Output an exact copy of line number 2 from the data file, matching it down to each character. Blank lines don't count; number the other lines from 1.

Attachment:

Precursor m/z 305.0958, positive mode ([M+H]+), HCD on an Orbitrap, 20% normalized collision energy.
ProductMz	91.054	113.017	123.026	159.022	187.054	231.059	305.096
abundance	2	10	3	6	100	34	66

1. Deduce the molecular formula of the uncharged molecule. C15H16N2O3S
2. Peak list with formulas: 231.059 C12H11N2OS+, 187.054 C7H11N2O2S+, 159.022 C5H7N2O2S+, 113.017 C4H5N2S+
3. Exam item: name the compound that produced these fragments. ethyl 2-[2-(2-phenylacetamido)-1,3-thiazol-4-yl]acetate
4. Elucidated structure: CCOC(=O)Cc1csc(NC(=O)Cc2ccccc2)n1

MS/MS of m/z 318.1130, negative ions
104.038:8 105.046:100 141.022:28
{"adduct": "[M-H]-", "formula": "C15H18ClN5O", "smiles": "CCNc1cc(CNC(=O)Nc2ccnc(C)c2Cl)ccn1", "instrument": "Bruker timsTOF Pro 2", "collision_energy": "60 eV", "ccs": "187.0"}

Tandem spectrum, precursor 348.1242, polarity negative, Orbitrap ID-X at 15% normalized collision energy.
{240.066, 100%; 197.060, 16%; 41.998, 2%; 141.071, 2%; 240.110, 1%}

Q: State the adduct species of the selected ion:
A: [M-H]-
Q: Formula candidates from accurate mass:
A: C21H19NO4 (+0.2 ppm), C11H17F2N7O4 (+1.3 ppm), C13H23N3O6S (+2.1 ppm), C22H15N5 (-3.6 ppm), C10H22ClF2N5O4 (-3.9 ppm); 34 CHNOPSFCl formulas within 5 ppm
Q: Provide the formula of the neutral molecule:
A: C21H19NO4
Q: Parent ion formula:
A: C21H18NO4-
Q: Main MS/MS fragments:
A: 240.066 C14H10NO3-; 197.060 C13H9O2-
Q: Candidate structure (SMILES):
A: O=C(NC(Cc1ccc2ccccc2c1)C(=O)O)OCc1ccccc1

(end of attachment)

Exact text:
ProductMz	91.054	113.017	123.026	159.022	187.054	231.059	305.096